The dilemma: Athletes everywhere groaned upon hearing the results of a recent study that found that sports "recovery" massages received shortly after an activity not only fail to remove lactic acid, as believed, but also impair blood flow to tired muscles. There's no evidence to prove they'll help you feel less sore the next day. Does that mean we don't need them, after all? And are there any good physiological reasons to get a massage after a tough workout?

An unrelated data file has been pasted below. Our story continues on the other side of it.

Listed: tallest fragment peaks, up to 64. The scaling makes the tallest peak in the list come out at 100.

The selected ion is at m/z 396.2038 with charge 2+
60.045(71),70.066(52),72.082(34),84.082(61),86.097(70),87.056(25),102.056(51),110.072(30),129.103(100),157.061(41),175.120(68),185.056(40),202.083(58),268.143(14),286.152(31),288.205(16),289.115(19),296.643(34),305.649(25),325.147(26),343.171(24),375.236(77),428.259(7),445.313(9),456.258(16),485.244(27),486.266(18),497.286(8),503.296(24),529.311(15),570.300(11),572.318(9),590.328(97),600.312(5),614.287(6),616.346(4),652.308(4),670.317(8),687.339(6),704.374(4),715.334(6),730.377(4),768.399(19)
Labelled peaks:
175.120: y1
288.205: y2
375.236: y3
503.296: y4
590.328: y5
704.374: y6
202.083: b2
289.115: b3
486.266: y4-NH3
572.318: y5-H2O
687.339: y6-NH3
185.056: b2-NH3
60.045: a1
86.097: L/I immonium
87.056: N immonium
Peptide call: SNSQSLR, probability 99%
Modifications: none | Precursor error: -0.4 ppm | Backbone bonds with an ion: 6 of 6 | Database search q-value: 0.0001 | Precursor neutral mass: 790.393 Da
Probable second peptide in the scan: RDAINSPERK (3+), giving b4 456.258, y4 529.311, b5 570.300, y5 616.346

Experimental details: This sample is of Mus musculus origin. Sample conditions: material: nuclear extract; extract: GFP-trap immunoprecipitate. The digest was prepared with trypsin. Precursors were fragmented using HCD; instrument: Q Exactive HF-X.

The advice: If you're not used to the activity (or the amount of time), delayed onset soreness will hit you 24 to 48 hours after you push your muscles to the limit, says Millar. This stiff, achy feeling that causes you to move like a marionette is part of the body's natural healing process, and there's no way to speed it up. However, Millar says some studies have shown that a massage at this time (not sooner) can decrease the perception of pain, and plenty of other research shows that massage at any time can decrease stress, produce endorphins, and increase psychological well-being. So forget about lactic acid and performance, schedule your massage for after you're already sore, and prepare to feel better and looser—even if you won’t be faster and stronger.